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Fierce Battle Underway for Control of US Congress


The battle for control of Congress is intensifying with only two months to go until the congressional elections on November 7. The war in Iraq and the war on terror are front and center in this year's election campaign.

Republicans have controlled both the Senate and House of Representatives since 1994. Opposition Democrats believe that 2006 is their best opportunity to win back control of at least one chamber and possibly both.

Opinion polls indicate Democrats are poised to make gains because of public unhappiness over the war in Iraq, economic concerns and President Bush's low approval ratings.

In recent days, the president has given a series of speeches to refocus the campaign on the issue of the war on terror, an area where Republicans believe they have an advantage over Democrats.

"This is the great ideological struggle of the 21st century. It is the calling of our generation," he said.

Mr. Bush says the United States is safer now than it was before the September 11, 2001 terrorist attacks.

But Democrats dispute that, arguing that the Iraq war has been a negative distraction for the war on terror and that overall, America is not as safe as it should be.

Harry Reid of Nevada leads Democrats in the Senate.

"They have run this play one too many times," he said. "It is the same speeches that they have given before and all the speeches in the world do not change what is going on on the ground in Iraq. And as we have heard, the ground in Iraq is not a pleasant place."

But Democrats are divided over what to do about Iraq. Some favor a timetable to withdraw U.S. troops, while many others argue that would send the wrong message to insurgents and terrorists operating inside Iraq.

President Bush continues to argue that the U.S. must stay the course in Iraq indefinitely.

"And there are a lot of people in the Democratic Party who believe that the best course of action is to leave Iraq before the job is done, period," he said. "And they are wrong. And the American people have got to understand the consequence of leaving Iraq before the job is done."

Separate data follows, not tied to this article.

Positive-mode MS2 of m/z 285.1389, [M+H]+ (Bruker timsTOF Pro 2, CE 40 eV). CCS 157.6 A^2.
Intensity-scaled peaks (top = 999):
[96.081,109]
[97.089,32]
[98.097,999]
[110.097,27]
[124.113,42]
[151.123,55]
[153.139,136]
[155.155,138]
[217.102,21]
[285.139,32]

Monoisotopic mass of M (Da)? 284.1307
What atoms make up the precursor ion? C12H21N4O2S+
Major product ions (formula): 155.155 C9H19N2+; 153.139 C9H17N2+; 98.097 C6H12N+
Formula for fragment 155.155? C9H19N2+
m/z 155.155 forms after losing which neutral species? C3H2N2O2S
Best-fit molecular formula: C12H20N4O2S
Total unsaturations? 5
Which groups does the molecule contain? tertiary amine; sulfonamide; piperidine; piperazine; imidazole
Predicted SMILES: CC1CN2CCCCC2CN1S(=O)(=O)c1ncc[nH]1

Political analysts predict that Mr. Bush and his Republican supporters will keep the focus on the war on terror for the final two months of the congressional election campaign.

"The only issue where Republicans still have an advantage is the war on terror," said David Rohde, a professor of political science at Duke University in North Carolina. "All domestic issues are tilted substantially to the Democrats. And even with respect to the war in Iraq, all the polls I have seen show that the public thinks that Democrats would do a better job than the Republicans."

Many experts believe that Republicans have an advantage on the issue of national security and highlighted the issue to good effect in the 2002 congressional elections and in President Bush's re-election victory in 2004.

Tom DeFrank is Washington Bureau Chief for the New York Daily News and a frequent guest on VOA's Issues in the News program.

"The president believes, I think he believes absolutely, sincerely, that it would be a huge mistake to set any kind of timetable and begin a withdrawal from Iraq," he said. "But he also believes, or at least his political advisers believe, that that is an issue on which the Democrats are very vulnerable. So, I think we are going to see stronger rhetoric in the next nine weeks."

But opinion polls suggest voters may be looking for a change in November because of growing disenchantment with the war in Iraq and the domestic economy.

Thomas Mann is a political expert at the Brookings Institution in Washington. He believes this year's elections could signal a shift in the balance of power in the nation's capital.

"American midterm elections typically are local affairs, local politics," he noted. "But maybe once a decade you get an angry, aroused electorate that weighs in with a negative referendum on the party of government."

Duke University analyst David Rohde says Democrats appear to be in position to gain the 15 seats they need to retake control of the 435-member House of Representatives.

"In the House, things have been moving decidedly against the Republicans over the past couple of months," he explained. "Many more races are in play, according to most of the analysts that follow this closely."

Most experts believe the Democrats will have a harder time winning a majority in the 100-member Senate. Democrats need to gain six Senate seats in this year's elections without losing any seats they currently hold.

There are 33 Senate races this year. Democrats hold 18 of those seats while Republicans hold 15.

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